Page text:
Apart from the numerous sail changes the first part of this race was somewhat uneventful, however near Palermo our test began, building breeze into a 135 nm beat, this was a good chance for some drysuit action with testing upwind sailing which is pretty tough on a skinny, 46 ft boat. It’s hard to find the groove in waves that stacked up pretty quick to a hefty swell the height of a transit van. This is where my be careful what you wish for comment earlier comes in. We soon cracked off onto a jib reach, followed by a punchy FR0 (smaller than the MHO, but a power reaching weapon of a sail) passage and a technical peel to an A3, our smallest reaching spinnaker. Change complete and trucking along at a steady 17-22 knts of boat speed I headed down for some rest, thinking how our speedy averages would see me with a pint and a burger in Valetta in no time. However from inside the boat it sounded like the world was beginning to end! A constant rush of water and huge crashes and the boat charges through waves, arcing spray over the decks with a deluge of water threatening to wash anything not lashed down into the sea behind. Our speed crept up towards 27-28 knts here as we pushed the boundaries of what the sail was capable of. Earlier in this day myself and Jorge, the mid-bowman, had been thrown back 15 ft along the foredeck, along with the 60 kg sail we were carrying, with the sheer force of water travelling along the deck- thankfully we always clip on the safety harnesses in these conditions.

But back to the A3, downstairs I hear an almighty crash followed by my body being thrown forward down the bunk, knees in my chest as I press against the keel bulkhead in front. There is a reason we always say sleep feet first in this boat, it is better to break your legs rather than your neck when this thing flies off a wave! The boat pivoted around its axis and lay flat on its side with the sound of an ‘All Hands!’ cry and all hell breaking loose on deck. This was when our much loved and little used A3 decided to part company with itself, having been torn into many, many pieces after a 40 knt gust knocked us over after pitching into a wave at 25+ knts. Halyards were cut and what little remained of the sail recovered on board before the FR0 was speedily hoisted again, this was a pretty harrowing moment with a lot of stress on the rig, the decision to cut the halyard was made to preserve the mast and stop the A3 now Sea Anchor ripping the top of our carbon mast off.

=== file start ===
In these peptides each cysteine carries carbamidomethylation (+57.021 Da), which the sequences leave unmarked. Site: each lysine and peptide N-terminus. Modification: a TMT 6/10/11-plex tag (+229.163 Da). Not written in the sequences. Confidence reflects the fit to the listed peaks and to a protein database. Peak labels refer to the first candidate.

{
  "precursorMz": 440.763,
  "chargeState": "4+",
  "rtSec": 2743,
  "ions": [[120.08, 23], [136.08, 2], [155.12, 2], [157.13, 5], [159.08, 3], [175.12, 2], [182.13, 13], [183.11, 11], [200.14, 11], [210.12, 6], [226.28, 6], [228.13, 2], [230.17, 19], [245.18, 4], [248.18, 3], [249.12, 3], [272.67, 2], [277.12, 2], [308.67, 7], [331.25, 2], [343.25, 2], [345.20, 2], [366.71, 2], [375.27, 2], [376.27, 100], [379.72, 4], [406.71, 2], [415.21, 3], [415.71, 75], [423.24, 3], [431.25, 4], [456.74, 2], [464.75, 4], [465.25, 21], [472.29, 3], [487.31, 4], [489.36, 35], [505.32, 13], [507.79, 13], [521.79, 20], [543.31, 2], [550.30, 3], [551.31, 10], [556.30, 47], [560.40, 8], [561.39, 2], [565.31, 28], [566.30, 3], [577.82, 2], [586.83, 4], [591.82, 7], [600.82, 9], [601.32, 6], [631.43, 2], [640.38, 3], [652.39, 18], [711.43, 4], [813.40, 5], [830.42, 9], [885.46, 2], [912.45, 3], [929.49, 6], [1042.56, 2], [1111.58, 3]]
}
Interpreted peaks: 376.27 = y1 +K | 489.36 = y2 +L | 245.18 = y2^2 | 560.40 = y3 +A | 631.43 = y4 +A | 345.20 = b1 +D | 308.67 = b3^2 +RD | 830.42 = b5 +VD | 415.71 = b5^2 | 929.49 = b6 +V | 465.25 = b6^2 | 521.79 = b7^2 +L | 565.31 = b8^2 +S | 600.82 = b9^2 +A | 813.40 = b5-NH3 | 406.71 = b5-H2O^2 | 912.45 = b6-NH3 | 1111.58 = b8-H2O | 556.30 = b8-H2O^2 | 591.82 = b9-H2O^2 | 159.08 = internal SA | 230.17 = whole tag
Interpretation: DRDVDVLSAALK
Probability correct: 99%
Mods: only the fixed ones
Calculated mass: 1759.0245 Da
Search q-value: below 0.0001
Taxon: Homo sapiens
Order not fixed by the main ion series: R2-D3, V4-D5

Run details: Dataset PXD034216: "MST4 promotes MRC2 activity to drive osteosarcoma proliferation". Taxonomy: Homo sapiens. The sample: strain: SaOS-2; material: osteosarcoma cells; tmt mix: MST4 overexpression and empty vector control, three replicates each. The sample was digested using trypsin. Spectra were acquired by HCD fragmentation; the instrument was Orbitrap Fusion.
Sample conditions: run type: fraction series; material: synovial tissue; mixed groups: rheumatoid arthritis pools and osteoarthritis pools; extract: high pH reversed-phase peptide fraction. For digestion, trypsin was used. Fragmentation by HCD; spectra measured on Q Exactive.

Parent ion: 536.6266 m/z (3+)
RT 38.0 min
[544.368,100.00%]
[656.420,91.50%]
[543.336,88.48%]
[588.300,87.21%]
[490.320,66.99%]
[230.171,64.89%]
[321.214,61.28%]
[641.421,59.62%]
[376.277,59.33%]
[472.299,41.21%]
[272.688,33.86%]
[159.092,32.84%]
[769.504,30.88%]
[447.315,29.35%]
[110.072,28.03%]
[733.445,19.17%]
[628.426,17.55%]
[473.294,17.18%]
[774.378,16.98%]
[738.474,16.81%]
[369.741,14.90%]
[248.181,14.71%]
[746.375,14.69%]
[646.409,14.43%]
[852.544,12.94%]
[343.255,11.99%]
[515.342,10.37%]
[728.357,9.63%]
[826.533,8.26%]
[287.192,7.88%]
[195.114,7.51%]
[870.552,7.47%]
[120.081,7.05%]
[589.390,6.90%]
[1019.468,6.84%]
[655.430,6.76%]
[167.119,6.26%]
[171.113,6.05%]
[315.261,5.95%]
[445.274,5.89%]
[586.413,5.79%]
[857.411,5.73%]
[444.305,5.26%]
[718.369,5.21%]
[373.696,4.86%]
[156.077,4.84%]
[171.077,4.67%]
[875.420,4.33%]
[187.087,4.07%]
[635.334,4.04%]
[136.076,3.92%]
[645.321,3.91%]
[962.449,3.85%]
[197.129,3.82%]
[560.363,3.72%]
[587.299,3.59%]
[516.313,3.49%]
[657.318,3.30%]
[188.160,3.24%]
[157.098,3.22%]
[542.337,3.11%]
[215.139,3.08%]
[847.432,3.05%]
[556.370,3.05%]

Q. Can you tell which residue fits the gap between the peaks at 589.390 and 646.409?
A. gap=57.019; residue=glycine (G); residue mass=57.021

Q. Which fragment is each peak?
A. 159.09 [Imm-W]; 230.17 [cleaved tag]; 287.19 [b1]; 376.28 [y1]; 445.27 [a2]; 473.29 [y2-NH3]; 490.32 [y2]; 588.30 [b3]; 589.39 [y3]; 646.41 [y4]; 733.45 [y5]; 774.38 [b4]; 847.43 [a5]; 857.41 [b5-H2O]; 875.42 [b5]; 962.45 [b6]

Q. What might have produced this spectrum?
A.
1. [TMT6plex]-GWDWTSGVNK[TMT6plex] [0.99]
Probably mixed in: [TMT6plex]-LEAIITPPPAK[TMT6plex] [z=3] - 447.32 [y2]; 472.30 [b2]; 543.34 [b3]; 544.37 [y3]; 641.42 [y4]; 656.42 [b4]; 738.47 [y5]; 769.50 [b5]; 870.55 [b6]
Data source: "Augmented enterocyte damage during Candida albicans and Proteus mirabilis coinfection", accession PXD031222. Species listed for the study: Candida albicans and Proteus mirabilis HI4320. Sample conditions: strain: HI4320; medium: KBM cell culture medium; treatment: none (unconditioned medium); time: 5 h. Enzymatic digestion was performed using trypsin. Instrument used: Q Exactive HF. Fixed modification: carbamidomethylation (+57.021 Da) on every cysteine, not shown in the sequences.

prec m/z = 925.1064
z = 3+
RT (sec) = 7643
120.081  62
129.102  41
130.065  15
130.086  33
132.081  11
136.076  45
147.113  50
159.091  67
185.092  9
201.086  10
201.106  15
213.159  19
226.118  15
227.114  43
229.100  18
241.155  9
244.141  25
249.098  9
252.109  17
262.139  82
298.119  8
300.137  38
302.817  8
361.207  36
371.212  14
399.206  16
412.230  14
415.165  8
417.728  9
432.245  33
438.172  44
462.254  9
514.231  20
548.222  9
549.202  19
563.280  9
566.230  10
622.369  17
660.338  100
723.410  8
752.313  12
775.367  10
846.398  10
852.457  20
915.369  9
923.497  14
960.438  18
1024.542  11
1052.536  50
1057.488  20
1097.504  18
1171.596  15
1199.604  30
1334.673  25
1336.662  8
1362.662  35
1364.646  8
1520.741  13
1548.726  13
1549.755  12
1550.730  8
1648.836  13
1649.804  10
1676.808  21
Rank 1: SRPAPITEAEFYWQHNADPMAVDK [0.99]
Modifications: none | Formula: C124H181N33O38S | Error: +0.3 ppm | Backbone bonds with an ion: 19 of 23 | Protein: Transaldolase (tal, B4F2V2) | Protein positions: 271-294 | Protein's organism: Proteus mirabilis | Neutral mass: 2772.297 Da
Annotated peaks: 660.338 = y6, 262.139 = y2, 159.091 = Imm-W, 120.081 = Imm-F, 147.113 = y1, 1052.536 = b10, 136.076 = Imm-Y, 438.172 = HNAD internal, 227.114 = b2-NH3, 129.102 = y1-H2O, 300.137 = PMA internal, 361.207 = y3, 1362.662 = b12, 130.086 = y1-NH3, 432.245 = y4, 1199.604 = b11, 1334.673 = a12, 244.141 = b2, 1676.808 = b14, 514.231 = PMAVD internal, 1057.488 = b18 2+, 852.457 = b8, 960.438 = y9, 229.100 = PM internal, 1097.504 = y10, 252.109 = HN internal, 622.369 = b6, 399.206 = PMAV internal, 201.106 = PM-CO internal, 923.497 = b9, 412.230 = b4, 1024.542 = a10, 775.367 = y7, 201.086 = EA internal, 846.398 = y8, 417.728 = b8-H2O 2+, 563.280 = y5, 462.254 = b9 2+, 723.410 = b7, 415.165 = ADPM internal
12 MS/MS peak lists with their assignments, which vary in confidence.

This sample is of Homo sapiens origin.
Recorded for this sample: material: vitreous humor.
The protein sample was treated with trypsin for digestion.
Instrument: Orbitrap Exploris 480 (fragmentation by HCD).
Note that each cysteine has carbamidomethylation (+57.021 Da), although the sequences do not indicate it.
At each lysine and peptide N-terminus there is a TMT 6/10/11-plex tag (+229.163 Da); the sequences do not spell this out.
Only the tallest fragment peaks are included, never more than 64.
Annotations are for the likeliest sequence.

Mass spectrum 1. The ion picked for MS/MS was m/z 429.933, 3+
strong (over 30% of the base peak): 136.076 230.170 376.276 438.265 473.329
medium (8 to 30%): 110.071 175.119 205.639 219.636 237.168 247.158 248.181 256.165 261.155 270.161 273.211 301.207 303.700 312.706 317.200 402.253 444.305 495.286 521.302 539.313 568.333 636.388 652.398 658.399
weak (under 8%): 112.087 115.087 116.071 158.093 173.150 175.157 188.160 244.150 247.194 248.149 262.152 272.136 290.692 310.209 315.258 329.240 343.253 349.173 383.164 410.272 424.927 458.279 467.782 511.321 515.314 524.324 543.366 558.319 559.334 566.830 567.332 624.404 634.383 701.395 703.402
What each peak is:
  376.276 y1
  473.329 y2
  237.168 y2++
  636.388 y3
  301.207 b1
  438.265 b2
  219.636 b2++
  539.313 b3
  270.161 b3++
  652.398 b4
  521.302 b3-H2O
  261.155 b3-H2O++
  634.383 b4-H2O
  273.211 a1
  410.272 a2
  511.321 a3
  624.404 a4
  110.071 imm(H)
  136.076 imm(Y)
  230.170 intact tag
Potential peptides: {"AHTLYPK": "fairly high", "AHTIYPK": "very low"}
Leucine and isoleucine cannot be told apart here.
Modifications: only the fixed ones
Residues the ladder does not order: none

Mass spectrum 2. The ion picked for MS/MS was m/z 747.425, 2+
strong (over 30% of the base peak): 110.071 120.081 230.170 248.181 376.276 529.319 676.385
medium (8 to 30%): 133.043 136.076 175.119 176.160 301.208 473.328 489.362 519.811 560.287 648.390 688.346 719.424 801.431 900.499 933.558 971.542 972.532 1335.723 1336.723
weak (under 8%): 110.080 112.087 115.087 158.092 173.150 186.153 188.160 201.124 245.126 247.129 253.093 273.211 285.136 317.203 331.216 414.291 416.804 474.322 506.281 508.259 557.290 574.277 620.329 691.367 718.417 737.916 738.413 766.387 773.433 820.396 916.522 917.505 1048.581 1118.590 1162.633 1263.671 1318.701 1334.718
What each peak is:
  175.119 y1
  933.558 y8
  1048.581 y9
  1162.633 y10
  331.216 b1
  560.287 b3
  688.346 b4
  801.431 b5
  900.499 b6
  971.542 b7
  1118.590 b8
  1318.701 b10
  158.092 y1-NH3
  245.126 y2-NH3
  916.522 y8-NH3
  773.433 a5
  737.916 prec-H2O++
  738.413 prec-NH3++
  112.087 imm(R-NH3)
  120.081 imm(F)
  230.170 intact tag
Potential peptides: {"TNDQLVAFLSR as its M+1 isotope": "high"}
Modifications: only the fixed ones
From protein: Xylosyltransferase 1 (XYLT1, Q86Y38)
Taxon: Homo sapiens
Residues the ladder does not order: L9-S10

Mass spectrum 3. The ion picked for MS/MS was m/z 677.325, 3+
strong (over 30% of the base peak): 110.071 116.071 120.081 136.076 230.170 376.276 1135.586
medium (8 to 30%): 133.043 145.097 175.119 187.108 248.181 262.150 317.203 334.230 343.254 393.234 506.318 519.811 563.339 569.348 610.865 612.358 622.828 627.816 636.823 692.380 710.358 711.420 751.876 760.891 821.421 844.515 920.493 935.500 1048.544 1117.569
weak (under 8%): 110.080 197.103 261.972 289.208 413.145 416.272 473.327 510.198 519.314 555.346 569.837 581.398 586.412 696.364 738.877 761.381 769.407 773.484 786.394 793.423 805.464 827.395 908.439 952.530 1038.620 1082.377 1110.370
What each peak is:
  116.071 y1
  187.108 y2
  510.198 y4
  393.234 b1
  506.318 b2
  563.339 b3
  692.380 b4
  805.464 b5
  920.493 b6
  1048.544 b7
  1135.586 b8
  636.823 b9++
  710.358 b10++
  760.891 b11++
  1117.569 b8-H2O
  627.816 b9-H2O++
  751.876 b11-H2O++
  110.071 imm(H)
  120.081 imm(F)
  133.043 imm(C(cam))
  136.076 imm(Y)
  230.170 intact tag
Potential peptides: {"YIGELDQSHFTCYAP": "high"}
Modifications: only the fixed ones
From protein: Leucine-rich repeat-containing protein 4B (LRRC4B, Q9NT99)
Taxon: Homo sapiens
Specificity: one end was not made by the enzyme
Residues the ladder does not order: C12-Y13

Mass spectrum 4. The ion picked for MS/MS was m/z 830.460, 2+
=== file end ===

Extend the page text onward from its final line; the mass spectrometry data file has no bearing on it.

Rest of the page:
It was almost fortuitous however the breeze had continued to build and our forced change to the FR0 was the right call. The A3 would have done the same three times over as we launched off waves, our DSS foils provided immense amounts of grip that launched the boat forward at speeds more akin to an 80 ft yacht, rather than our 46 ft surfboard! Some of the wave impacts were similar to being in a car crash as the boat tore through walls of water, it was all you could do to hold on at times, your visions reduced to nothing in a ball of spray with the boat seemingly airborne beneath you. The speedo only read 6 knts as it was out the water! The highest I saw was 27, but we reportedly logged speeds in the early 30 knts if the GPS is to be believed. We dropped into preservation mode, dropping the watches from four hours on to one hour on as it’s key to keep everyone fresh and alert as mistakes at this speed could potential be seriously damaging to more than just the boat and race. It was certainly one of my most intense nights offshore. The Infinit 46R can certainly take one hell of a beating! I don’t know many other boats that could shake off such an aggressive punishment so easily.

Windspeed hung around the 20-30 knt range for the rest of the race, the occasional 40 knts in the squalls as we concluded the reaching round Lampadusa island, but in a slightly more gentle fashion on a tighter angle with lighter breeze. Dawn broke as we approached the Malta/Gozo channel, still maintaining our reduced watch and keeping the boat pushed all the way in.